For over 20 years D.C. Thomson published an annual "Golden Years" book collecting classic pages from The Dandy and The Beano. In recent years the format of the book has changed, and this year it's in the form of The Beano and The Dandy Celebrate Dennis the Menace. With the 60th anniversary of the World's Naughtiest Boy being the main focus of the hardback it has to be said there's not a lot of Dandy in this year's collection.

Readers looking for a thorough history of Dennis the Menace and his creators might find themselves a little short changed but this isn't intended to be an analytical insight into the character. Any accompanying text is lightweight and brief, and instead allows the strength of the strips themselves to carry the book.

Almost half of the book is taken up with reprints of classic 1950s/60s pages by Dennis' original artist Davy Law. With a masterful mixture of energy and subtlety Law's work demonstrates why it's still so highly regarded today. A couple of the early half-pagers are actually scanned from the original artwork which is a nice touch.

The shift in tone that comes with later post-Law strips in the book is quite startling when viewed within the confined time frame of this book. Although the strip continued to be superbly illustrated by some of the best talents in the business there's a visible editorial change to make the level of humour younger and perhaps more formulaic to appeal to changing tastes and new generations.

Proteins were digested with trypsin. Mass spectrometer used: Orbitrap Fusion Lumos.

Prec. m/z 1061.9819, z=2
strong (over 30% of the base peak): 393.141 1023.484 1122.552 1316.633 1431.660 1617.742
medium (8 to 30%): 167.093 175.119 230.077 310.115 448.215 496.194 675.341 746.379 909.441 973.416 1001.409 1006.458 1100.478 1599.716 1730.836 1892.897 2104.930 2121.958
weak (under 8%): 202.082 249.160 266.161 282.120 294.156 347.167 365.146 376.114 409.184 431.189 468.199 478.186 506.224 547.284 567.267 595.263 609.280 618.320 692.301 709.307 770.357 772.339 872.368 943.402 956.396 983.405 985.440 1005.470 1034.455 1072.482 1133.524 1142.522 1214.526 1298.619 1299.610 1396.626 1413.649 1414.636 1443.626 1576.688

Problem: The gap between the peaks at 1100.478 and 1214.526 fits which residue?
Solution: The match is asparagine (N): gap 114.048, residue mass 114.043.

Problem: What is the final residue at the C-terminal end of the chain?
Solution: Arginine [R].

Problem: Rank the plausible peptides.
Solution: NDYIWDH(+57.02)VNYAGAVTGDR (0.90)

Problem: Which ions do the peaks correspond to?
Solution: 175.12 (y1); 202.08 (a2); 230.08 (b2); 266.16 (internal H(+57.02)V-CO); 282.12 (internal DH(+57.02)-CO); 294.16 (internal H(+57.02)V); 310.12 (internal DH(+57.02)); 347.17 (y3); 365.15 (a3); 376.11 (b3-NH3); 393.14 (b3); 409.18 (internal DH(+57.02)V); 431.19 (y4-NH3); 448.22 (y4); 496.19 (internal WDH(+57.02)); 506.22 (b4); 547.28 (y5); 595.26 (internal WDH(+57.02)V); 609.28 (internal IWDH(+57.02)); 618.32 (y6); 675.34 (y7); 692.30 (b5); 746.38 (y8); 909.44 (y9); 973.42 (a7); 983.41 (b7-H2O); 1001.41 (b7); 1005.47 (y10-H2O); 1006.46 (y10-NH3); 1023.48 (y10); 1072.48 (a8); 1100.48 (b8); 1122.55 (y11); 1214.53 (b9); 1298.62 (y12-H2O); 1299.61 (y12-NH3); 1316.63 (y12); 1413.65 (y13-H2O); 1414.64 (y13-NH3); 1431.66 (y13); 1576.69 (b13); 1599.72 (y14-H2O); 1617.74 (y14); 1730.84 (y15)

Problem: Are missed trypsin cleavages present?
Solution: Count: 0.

The popularity of Dennis outside of The Beano is also covered, including his annuals, the Robert Harrop figures, and the various cartoon series. The book even comes with two free gifts, - a 48 minute DVD of the old Dennis the Menace cartoons, and a full reprint of The Beano No.452 (March 17th 1951), the first issue to feature the Dennis strip. (No doubt greedy opportunists are even now plotting to sell that facsimile on eBay as an original.)

A handful of other strips are also included to show Dennis' influence on characters such as The Smasher and Bully Beef. All in all it's an excellent book for all ages. A nostalgic treat for older readers and a fun history lesson for younger ones.

Sunday, September 25, 2011

Sixty years of annuals

Some of you will already know of the website I'm about to plug but for those of you who haven't seen it, is well worth bookmarking for any fan of British comics. Every year, covers of the new annuals are uploaded to the site and with the recent addition of the 2012 editions there are now 60 years of annual covers to appreciate.

British annuals have been around longer than 60 years (see this 1935 Funny Wonder Annual for just one example) but Tony's selection begins with the 1953 dated books and still manages an impressive gallery of thousands of covers. It's interesting to see how changing tastes and fads were reflected by annuals, including Westerns, TV shows, pop stars, and video games. Comic titles thrive and die, with the only constants being The Dandy, The Beano, The Broons and Oor Wullie. Both a sad reminder of what we've lost but also a celebration of the glory days of UK comics. Not every published annual of the last 60 years is up there but the majority certainly are.

Don't forget to look around the site for galleries of other interesting bits and bobs as well.

Thursday, September 22, 2011

Super School goes Max